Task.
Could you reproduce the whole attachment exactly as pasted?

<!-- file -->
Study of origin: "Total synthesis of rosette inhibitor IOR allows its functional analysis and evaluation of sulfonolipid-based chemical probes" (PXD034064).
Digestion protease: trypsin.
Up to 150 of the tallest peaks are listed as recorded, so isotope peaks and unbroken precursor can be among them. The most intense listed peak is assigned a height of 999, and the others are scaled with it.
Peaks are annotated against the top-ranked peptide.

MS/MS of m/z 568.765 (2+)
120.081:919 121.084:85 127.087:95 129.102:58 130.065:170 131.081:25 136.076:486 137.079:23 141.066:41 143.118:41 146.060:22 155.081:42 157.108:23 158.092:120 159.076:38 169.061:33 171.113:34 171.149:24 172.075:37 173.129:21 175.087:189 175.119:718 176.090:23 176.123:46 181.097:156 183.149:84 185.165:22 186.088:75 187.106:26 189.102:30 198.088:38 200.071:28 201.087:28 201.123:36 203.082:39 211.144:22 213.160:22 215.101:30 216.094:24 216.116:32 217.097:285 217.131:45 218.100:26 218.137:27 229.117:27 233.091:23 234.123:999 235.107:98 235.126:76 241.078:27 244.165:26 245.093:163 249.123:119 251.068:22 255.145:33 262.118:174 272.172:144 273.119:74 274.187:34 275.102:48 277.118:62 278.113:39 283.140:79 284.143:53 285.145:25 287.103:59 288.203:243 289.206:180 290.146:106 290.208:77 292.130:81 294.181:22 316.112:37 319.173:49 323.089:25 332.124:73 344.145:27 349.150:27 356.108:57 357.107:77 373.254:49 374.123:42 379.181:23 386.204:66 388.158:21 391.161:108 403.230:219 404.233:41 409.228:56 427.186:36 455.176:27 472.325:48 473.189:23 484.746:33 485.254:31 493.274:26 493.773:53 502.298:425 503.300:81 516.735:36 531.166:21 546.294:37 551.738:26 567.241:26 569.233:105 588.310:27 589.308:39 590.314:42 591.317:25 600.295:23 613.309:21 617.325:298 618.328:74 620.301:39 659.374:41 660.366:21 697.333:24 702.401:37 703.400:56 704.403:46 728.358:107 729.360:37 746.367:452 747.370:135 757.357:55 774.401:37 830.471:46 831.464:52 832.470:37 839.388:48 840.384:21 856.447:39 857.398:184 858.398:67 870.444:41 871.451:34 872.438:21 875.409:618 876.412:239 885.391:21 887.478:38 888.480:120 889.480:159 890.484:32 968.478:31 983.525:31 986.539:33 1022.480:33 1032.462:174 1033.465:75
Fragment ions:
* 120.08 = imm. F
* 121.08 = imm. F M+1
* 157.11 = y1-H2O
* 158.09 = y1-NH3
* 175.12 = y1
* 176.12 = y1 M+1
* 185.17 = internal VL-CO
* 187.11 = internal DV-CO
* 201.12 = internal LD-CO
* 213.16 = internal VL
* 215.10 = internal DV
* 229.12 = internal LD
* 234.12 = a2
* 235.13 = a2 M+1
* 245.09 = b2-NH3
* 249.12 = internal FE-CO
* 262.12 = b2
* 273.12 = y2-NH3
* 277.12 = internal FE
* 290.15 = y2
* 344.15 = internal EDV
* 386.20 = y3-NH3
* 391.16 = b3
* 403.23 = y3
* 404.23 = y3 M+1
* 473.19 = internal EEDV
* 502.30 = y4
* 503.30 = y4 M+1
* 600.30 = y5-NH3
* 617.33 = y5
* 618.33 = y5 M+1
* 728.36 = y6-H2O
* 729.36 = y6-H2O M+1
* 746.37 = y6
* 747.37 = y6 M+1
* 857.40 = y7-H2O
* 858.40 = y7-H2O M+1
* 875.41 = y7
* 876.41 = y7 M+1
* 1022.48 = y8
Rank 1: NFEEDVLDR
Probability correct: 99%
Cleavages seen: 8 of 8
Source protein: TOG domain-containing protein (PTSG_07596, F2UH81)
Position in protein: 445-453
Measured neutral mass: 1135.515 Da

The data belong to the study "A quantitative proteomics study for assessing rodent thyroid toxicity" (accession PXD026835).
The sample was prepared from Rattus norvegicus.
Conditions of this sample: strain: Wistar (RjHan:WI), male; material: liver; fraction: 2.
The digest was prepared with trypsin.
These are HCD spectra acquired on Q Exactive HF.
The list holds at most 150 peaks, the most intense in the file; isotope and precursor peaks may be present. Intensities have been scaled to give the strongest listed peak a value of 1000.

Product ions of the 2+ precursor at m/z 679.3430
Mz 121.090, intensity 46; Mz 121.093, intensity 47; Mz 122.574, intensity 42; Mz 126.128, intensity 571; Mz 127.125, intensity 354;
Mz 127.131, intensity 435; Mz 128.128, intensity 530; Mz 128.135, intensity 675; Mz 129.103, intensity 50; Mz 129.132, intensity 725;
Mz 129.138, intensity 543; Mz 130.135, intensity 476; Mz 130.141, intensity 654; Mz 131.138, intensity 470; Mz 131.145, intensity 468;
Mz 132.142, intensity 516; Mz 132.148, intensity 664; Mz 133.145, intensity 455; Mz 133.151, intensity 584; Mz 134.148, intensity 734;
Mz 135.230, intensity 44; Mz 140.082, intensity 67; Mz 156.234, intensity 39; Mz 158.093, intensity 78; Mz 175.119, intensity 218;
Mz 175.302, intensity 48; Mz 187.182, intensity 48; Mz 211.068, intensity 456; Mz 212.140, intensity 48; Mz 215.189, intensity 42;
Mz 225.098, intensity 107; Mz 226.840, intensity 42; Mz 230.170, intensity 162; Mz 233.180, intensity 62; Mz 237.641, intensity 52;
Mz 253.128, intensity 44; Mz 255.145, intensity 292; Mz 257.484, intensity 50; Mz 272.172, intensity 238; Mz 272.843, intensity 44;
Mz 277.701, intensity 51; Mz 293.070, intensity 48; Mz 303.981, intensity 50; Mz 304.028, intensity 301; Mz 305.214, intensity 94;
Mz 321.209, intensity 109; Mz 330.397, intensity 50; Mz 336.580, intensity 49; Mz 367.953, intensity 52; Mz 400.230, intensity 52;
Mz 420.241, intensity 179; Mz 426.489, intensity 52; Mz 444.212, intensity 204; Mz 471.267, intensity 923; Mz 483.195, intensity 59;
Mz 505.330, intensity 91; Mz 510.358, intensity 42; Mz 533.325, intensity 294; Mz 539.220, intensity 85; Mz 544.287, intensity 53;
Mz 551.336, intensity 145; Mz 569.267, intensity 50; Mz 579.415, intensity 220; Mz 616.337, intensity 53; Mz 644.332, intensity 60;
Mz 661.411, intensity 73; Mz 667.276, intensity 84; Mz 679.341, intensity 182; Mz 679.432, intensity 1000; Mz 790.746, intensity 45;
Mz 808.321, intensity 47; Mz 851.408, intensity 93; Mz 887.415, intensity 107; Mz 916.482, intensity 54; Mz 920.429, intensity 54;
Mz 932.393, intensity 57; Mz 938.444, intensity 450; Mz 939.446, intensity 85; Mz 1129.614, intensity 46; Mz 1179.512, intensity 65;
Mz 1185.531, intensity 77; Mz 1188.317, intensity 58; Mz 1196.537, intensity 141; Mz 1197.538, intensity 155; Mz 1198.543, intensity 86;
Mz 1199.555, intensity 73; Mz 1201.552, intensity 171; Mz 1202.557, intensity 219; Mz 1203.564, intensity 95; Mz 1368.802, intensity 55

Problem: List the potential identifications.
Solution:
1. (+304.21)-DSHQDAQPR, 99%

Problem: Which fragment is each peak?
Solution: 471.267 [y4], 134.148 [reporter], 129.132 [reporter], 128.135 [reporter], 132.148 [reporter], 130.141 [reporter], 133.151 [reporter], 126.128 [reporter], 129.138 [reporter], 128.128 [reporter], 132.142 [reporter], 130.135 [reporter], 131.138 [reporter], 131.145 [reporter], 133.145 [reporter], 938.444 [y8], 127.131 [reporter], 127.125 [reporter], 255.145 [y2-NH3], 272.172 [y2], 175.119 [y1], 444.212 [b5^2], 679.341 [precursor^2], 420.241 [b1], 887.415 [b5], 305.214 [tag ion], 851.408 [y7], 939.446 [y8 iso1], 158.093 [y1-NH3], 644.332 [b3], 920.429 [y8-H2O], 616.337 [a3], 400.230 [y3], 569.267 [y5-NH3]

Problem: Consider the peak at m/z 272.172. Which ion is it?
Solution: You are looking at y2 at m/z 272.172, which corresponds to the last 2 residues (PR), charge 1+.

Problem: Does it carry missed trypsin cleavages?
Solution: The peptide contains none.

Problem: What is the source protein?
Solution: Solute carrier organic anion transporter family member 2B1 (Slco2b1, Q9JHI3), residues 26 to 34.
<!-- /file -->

Study of origin: "Total synthesis of rosette inhibitor IOR allows its functional analysis and evaluation of sulfonolipid-based chemical probes" (PXD034064).
Digestion protease: trypsin.
Up to 150 of the tallest peaks are listed as recorded, so isotope peaks and unbroken precursor can be among them. The most intense listed peak is assigned a height of 999, and the others are scaled with it.
Peaks are annotated against the top-ranked peptide.

MS/MS of m/z 568.765 (2+)
120.081:919 121.084:85 127.087:95 129.102:58 130.065:170 131.081:25 136.076:486 137.079:23 141.066:41 143.118:41 146.060:22 155.081:42 157.108:23 158.092:120 159.076:38 169.061:33 171.113:34 171.149:24 172.075:37 173.129:21 175.087:189 175.119:718 176.090:23 176.123:46 181.097:156 183.149:84 185.165:22 186.088:75 187.106:26 189.102:30 198.088:38 200.071:28 201.087:28 201.123:36 203.082:39 211.144:22 213.160:22 215.101:30 216.094:24 216.116:32 217.097:285 217.131:45 218.100:26 218.137:27 229.117:27 233.091:23 234.123:999 235.107:98 235.126:76 241.078:27 244.165:26 245.093:163 249.123:119 251.068:22 255.145:33 262.118:174 272.172:144 273.119:74 274.187:34 275.102:48 277.118:62 278.113:39 283.140:79 284.143:53 285.145:25 287.103:59 288.203:243 289.206:180 290.146:106 290.208:77 292.130:81 294.181:22 316.112:37 319.173:49 323.089:25 332.124:73 344.145:27 349.150:27 356.108:57 357.107:77 373.254:49 374.123:42 379.181:23 386.204:66 388.158:21 391.161:108 403.230:219 404.233:41 409.228:56 427.186:36 455.176:27 472.325:48 473.189:23 484.746:33 485.254:31 493.274:26 493.773:53 502.298:425 503.300:81 516.735:36 531.166:21 546.294:37 551.738:26 567.241:26 569.233:105 588.310:27 589.308:39 590.314:42 591.317:25 600.295:23 613.309:21 617.325:298 618.328:74 620.301:39 659.374:41 660.366:21 697.333:24 702.401:37 703.400:56 704.403:46 728.358:107 729.360:37 746.367:452 747.370:135 757.357:55 774.401:37 830.471:46 831.464:52 832.470:37 839.388:48 840.384:21 856.447:39 857.398:184 858.398:67 870.444:41 871.451:34 872.438:21 875.409:618 876.412:239 885.391:21 887.478:38 888.480:120 889.480:159 890.484:32 968.478:31 983.525:31 986.539:33 1022.480:33 1032.462:174 1033.465:75
Fragment ions:
* 120.08 = imm. F
* 121.08 = imm. F M+1
* 157.11 = y1-H2O
* 158.09 = y1-NH3
* 175.12 = y1
* 176.12 = y1 M+1
* 185.17 = internal VL-CO
* 187.11 = internal DV-CO
* 201.12 = internal LD-CO
* 213.16 = internal VL
* 215.10 = internal DV
* 229.12 = internal LD
* 234.12 = a2
* 235.13 = a2 M+1
* 245.09 = b2-NH3
* 249.12 = internal FE-CO
* 262.12 = b2
* 273.12 = y2-NH3
* 277.12 = internal FE
* 290.15 = y2
* 344.15 = internal EDV
* 386.20 = y3-NH3
* 391.16 = b3
* 403.23 = y3
* 404.23 = y3 M+1
* 473.19 = internal EEDV
* 502.30 = y4
* 503.30 = y4 M+1
* 600.30 = y5-NH3
* 617.33 = y5
* 618.33 = y5 M+1
* 728.36 = y6-H2O
* 729.36 = y6-H2O M+1
* 746.37 = y6
* 747.37 = y6 M+1
* 857.40 = y7-H2O
* 858.40 = y7-H2O M+1
* 875.41 = y7
* 876.41 = y7 M+1
* 1022.48 = y8
Rank 1: NFEEDVLDR
Probability correct: 99%
Cleavages seen: 8 of 8
Source protein: TOG domain-containing protein (PTSG_07596, F2UH81)
Position in protein: 445-453
Measured neutral mass: 1135.515 Da

The data belong to the study "A quantitative proteomics study for assessing rodent thyroid toxicity" (accession PXD026835).
The sample was prepared from Rattus norvegicus.
Conditions of this sample: strain: Wistar (RjHan:WI), male; material: liver; fraction: 2.
The digest was prepared with trypsin.
These are HCD spectra acquired on Q Exactive HF.
The list holds at most 150 peaks, the most intense in the file; isotope and precursor peaks may be present. Intensities have been scaled to give the strongest listed peak a value of 1000.

Product ions of the 2+ precursor at m/z 679.3430
Mz 121.090, intensity 46; Mz 121.093, intensity 47; Mz 122.574, intensity 42; Mz 126.128, intensity 571; Mz 127.125, intensity 354;
Mz 127.131, intensity 435; Mz 128.128, intensity 530; Mz 128.135, intensity 675; Mz 129.103, intensity 50; Mz 129.132, intensity 725;
Mz 129.138, intensity 543; Mz 130.135, intensity 476; Mz 130.141, intensity 654; Mz 131.138, intensity 470; Mz 131.145, intensity 468;
Mz 132.142, intensity 516; Mz 132.148, intensity 664; Mz 133.145, intensity 455; Mz 133.151, intensity 584; Mz 134.148, intensity 734;
Mz 135.230, intensity 44; Mz 140.082, intensity 67; Mz 156.234, intensity 39; Mz 158.093, intensity 78; Mz 175.119, intensity 218;
Mz 175.302, intensity 48; Mz 187.182, intensity 48; Mz 211.068, intensity 456; Mz 212.140, intensity 48; Mz 215.189, intensity 42;
Mz 225.098, intensity 107; Mz 226.840, intensity 42; Mz 230.170, intensity 162; Mz 233.180, intensity 62; Mz 237.641, intensity 52;
Mz 253.128, intensity 44; Mz 255.145, intensity 292; Mz 257.484, intensity 50; Mz 272.172, intensity 238; Mz 272.843, intensity 44;
Mz 277.701, intensity 51; Mz 293.070, intensity 48; Mz 303.981, intensity 50; Mz 304.028, intensity 301; Mz 305.214, intensity 94;
Mz 321.209, intensity 109; Mz 330.397, intensity 50; Mz 336.580, intensity 49; Mz 367.953, intensity 52; Mz 400.230, intensity 52;
Mz 420.241, intensity 179; Mz 426.489, intensity 52; Mz 444.212, intensity 204; Mz 471.267, intensity 923; Mz 483.195, intensity 59;
Mz 505.330, intensity 91; Mz 510.358, intensity 42; Mz 533.325, intensity 294; Mz 539.220, intensity 85; Mz 544.287, intensity 53;
Mz 551.336, intensity 145; Mz 569.267, intensity 50; Mz 579.415, intensity 220; Mz 616.337, intensity 53; Mz 644.332, intensity 60;
Mz 661.411, intensity 73; Mz 667.276, intensity 84; Mz 679.341, intensity 182; Mz 679.432, intensity 1000; Mz 790.746, intensity 45;
Mz 808.321, intensity 47; Mz 851.408, intensity 93; Mz 887.415, intensity 107; Mz 916.482, intensity 54; Mz 920.429, intensity 54;
Mz 932.393, intensity 57; Mz 938.444, intensity 450; Mz 939.446, intensity 85; Mz 1129.614, intensity 46; Mz 1179.512, intensity 65;
Mz 1185.531, intensity 77; Mz 1188.317, intensity 58; Mz 1196.537, intensity 141; Mz 1197.538, intensity 155; Mz 1198.543, intensity 86;
Mz 1199.555, intensity 73; Mz 1201.552, intensity 171; Mz 1202.557, intensity 219; Mz 1203.564, intensity 95; Mz 1368.802, intensity 55

Problem: List the potential identifications.
Solution:
1. (+304.21)-DSHQDAQPR, 99%

Problem: Which fragment is each peak?
Solution: 471.267 [y4], 134.148 [reporter], 129.132 [reporter], 128.135 [reporter], 132.148 [reporter], 130.141 [reporter], 133.151 [reporter], 126.128 [reporter], 129.138 [reporter], 128.128 [reporter], 132.142 [reporter], 130.135 [reporter], 131.138 [reporter], 131.145 [reporter], 133.145 [reporter], 938.444 [y8], 127.131 [reporter], 127.125 [reporter], 255.145 [y2-NH3], 272.172 [y2], 175.119 [y1], 444.212 [b5^2], 679.341 [precursor^2], 420.241 [b1], 887.415 [b5], 305.214 [tag ion], 851.408 [y7], 939.446 [y8 iso1], 158.093 [y1-NH3], 644.332 [b3], 920.429 [y8-H2O], 616.337 [a3], 400.230 [y3], 569.267 [y5-NH3]

Problem: Consider the peak at m/z 272.172. Which ion is it?
Solution: You are looking at y2 at m/z 272.172, which corresponds to the last 2 residues (PR), charge 1+.

Problem: Does it carry missed trypsin cleavages?
Solution: The peptide contains none.

Problem: What is the source protein?
Solution: Solute carrier organic anion transporter family member 2B1 (Slco2b1, Q9JHI3), residues 26 to 34.